Perhaps part of the interpretative problem lies in excessive concentration on the decisions and attitudes of the masters rather than those of the slaves. The Bahian manumissions indicate that slaves were able to maintain ties of family and kinship in the face of adversity, to enter into contractual arrangements, and to cope with the legal process. The willingness of slaves to accumulate capital for themselves and their relatives also constitutes their own comment on the nature of slavery and freedom. Whatever the disadvantages suffered by freed people of color in Brazilian society, their status was perceived by slaves as far better than the burden of slavery, and to achieve freedom men and women were willing to make great sacrifices for themselves and their loved ones.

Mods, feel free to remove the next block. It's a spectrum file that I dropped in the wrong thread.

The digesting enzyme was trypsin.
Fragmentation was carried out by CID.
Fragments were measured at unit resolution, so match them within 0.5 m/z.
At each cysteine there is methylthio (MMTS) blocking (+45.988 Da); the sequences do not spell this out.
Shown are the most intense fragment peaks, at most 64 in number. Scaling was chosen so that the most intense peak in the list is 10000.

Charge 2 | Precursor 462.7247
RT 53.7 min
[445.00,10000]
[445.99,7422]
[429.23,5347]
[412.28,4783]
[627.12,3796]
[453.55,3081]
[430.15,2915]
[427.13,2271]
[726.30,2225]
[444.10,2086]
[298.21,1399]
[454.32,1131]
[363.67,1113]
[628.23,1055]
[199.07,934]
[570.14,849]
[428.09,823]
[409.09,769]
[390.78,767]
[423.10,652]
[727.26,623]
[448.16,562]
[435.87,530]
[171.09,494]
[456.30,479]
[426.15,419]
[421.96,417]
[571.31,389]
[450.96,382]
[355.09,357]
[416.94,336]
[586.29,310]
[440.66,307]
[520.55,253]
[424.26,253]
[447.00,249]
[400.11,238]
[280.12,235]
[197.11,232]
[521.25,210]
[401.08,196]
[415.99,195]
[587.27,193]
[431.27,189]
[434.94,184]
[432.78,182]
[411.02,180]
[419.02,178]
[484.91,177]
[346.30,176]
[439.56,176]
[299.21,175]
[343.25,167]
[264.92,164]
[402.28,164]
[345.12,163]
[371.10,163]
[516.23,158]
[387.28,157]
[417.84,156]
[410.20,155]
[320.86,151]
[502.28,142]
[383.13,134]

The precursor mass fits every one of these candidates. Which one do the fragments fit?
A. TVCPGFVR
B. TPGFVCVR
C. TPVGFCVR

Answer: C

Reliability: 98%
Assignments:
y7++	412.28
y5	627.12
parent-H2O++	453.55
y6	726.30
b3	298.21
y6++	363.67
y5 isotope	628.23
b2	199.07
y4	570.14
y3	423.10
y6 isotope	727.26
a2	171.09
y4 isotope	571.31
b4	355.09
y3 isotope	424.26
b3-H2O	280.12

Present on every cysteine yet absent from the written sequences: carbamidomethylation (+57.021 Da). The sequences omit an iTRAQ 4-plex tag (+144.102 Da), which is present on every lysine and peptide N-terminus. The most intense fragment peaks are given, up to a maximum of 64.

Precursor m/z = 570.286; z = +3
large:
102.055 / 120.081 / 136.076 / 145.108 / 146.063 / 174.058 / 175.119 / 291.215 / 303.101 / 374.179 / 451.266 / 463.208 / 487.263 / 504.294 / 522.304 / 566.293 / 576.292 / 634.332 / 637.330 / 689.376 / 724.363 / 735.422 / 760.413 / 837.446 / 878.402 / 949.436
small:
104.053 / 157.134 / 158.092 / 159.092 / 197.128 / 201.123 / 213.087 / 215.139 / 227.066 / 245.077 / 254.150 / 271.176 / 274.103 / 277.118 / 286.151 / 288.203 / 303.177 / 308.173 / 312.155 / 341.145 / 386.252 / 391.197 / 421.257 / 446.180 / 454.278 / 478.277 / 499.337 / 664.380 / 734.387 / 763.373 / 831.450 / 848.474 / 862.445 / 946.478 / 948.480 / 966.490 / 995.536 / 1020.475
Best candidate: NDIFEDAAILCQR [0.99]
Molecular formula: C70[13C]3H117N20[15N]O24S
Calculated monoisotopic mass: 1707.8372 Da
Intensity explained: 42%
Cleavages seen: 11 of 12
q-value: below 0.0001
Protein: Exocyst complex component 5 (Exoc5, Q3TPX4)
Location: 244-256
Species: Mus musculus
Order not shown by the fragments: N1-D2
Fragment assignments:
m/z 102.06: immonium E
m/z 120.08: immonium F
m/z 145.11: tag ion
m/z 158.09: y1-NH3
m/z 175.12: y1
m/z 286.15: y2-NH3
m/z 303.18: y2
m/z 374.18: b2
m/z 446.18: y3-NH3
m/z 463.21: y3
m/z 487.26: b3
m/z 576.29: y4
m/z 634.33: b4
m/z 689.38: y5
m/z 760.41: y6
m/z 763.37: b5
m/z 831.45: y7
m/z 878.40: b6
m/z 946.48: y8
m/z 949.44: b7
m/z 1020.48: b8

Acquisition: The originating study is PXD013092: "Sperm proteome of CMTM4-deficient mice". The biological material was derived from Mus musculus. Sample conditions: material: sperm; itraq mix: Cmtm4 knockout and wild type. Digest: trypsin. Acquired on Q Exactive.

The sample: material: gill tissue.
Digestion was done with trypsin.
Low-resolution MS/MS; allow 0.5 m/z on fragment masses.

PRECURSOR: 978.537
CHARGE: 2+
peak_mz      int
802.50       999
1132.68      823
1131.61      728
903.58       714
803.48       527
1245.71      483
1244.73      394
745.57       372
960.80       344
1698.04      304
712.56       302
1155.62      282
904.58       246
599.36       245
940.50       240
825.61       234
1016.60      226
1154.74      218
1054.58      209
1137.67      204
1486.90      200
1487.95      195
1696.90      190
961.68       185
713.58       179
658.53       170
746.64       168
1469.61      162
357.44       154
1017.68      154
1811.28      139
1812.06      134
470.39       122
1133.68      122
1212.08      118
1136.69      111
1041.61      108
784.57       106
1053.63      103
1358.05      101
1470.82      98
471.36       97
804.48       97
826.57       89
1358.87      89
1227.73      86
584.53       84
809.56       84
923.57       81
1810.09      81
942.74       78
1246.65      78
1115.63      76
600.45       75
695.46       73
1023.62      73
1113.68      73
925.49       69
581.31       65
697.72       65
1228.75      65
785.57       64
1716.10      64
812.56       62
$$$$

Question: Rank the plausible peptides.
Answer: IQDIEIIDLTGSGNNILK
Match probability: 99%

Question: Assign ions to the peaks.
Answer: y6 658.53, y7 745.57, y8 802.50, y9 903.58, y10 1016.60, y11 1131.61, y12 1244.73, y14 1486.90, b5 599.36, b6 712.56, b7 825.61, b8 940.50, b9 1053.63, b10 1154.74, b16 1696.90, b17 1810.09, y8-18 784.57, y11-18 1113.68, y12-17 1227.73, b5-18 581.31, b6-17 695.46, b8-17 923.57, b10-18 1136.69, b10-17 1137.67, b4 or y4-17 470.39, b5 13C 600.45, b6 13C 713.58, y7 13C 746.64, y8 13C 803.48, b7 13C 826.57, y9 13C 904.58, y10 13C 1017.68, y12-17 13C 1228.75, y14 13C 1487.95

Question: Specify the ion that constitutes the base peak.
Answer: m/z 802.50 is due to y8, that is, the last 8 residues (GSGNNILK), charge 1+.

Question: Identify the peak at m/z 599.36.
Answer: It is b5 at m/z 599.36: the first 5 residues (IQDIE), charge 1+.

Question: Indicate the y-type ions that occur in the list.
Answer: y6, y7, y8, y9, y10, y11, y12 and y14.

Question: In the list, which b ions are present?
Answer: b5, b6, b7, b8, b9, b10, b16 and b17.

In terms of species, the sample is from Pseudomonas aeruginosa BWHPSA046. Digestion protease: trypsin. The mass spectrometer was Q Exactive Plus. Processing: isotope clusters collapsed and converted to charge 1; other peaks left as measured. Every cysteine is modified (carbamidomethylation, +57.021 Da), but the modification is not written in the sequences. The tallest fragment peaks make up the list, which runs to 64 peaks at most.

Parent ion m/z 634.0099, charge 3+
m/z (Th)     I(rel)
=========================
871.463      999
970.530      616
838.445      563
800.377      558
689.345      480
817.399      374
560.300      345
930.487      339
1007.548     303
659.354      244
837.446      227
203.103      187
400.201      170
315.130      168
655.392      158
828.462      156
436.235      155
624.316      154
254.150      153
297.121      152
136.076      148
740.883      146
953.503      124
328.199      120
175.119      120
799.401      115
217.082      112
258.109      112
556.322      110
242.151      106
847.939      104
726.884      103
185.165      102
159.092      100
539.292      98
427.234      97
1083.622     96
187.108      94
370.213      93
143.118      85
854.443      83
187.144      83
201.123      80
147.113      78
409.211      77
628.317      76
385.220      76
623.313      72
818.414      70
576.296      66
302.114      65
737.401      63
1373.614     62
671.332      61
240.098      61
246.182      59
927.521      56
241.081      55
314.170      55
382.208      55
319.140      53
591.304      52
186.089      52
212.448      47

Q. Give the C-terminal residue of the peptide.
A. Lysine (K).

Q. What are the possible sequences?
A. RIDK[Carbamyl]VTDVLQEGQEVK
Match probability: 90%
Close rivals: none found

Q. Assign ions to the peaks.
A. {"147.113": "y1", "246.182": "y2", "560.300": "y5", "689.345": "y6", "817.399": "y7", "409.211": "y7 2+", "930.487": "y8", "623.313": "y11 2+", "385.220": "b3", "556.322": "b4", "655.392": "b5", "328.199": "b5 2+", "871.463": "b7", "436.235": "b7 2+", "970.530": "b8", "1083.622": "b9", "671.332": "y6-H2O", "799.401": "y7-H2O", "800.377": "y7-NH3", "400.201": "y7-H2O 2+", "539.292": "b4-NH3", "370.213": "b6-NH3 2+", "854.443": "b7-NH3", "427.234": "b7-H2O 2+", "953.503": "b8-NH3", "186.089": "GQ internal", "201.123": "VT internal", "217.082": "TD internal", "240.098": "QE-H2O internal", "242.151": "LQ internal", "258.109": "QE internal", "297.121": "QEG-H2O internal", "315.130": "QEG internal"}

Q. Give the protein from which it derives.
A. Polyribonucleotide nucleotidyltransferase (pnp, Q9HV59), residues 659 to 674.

In the context of the comparative history of slavery in the Americas, the considerable initiative of Brazilian slaves in obtaining their freedom may provide some clue to the apparently higher rate of manumission in Brazil than in the United States. The key may He not in the nature of slavery in the various regimes, but in the contours of the societies built upon slavery and the reaction of slaves to it. Given the obvious disadvantages and restrictions suffered by freedmen in North American slave society, people still in bondage may have made a shrewd calculation that the sacrifices required for the accumulation of the self-purchase price were simply not worth the end result, especially since the process rewarded the master. This is not to say that slaves in North America did not want liberty, but, rather, that they did not see purchase as a viable vehicle toward that end. Slave attitudes would undoubtedly influence slaveowner perceptions of the utility of paid manumissions, and the owners might then react by offering fewer opportunities for freedom, thus closing the circle. Brazilian slaves with a broader range of opportunities as freedmen were more willing to pursue this goal by purchase. Obviously, this argument is hypothetical, but it does at least shift the discussion of manumission away from an exclusive consideration of the cultural differences of the slaveowners to the inclusion of the perceptions and initiatives of the slaves, in response to regimes created by demographic, economic, and cultural factors.